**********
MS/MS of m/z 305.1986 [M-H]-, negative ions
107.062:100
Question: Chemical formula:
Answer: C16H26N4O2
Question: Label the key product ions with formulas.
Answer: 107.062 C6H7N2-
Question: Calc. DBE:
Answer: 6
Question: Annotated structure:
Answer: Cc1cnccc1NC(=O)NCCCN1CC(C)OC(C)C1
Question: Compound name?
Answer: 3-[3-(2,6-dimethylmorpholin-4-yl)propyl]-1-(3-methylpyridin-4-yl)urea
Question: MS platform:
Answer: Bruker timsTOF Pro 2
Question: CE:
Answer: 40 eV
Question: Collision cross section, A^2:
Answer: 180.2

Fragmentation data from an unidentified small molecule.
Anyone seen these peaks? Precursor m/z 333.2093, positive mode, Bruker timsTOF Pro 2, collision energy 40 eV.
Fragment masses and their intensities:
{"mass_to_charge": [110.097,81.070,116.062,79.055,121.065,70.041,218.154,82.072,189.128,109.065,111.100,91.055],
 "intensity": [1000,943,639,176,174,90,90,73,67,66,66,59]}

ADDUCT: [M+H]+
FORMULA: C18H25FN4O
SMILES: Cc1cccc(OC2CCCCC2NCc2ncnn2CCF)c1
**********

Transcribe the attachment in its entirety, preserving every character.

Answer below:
MS/MS of m/z 305.1986 [M-H]-, negative ions
107.062:100
Question: Chemical formula:
Answer: C16H26N4O2
Question: Label the key product ions with formulas.
Answer: 107.062 C6H7N2-
Question: Calc. DBE:
Answer: 6
Question: Annotated structure:
Answer: Cc1cnccc1NC(=O)NCCCN1CC(C)OC(C)C1
Question: Compound name?
Answer: 3-[3-(2,6-dimethylmorpholin-4-yl)propyl]-1-(3-methylpyridin-4-yl)urea
Question: MS platform:
Answer: Bruker timsTOF Pro 2
Question: CE:
Answer: 40 eV
Question: Collision cross section, A^2:
Answer: 180.2

Fragmentation data from an unidentified small molecule.
Anyone seen these peaks? Precursor m/z 333.2093, positive mode, Bruker timsTOF Pro 2, collision energy 40 eV.
Fragment masses and their intensities:
{"mass_to_charge": [110.097,81.070,116.062,79.055,121.065,70.041,218.154,82.072,189.128,109.065,111.100,91.055],
 "intensity": [1000,943,639,176,174,90,90,73,67,66,66,59]}

ADDUCT: [M+H]+
FORMULA: C18H25FN4O
SMILES: Cc1cccc(OC2CCCCC2NCc2ncnn2CCF)c1